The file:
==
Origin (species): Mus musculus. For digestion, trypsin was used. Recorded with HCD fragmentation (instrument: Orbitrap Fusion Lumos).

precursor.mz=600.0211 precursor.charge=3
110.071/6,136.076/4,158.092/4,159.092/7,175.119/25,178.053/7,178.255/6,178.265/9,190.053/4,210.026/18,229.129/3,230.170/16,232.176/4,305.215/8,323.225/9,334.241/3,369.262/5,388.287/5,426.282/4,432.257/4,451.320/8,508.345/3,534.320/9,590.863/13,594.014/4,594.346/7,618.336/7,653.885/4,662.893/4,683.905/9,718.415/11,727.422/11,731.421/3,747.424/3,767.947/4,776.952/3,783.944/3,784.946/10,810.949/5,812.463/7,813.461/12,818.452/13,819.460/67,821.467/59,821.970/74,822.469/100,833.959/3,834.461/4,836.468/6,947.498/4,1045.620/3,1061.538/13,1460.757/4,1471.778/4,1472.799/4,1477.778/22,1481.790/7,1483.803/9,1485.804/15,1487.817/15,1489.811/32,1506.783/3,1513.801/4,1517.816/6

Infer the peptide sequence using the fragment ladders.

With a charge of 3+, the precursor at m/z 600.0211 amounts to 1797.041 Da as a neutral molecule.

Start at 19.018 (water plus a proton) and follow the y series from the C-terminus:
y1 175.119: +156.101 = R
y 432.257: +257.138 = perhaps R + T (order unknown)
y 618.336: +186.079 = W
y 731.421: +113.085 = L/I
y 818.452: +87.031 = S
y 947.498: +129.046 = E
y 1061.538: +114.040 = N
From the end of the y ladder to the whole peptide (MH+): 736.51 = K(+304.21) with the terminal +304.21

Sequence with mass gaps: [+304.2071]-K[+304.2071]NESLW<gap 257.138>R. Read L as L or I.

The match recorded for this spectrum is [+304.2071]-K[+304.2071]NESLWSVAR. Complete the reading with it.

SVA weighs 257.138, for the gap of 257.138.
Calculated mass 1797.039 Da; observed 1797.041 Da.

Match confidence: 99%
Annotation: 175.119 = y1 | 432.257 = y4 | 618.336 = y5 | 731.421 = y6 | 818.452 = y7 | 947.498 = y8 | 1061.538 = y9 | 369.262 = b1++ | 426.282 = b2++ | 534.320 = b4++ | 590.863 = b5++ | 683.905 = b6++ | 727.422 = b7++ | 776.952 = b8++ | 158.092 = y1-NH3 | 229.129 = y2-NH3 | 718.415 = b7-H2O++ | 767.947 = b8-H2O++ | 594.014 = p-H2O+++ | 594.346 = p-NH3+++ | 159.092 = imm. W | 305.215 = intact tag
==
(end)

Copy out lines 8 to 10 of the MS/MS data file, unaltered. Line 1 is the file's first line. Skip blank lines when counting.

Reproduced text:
y 432.257: +257.138 = perhaps R + T (order unknown)
y 618.336: +186.079 = W
y 731.421: +113.085 = L/I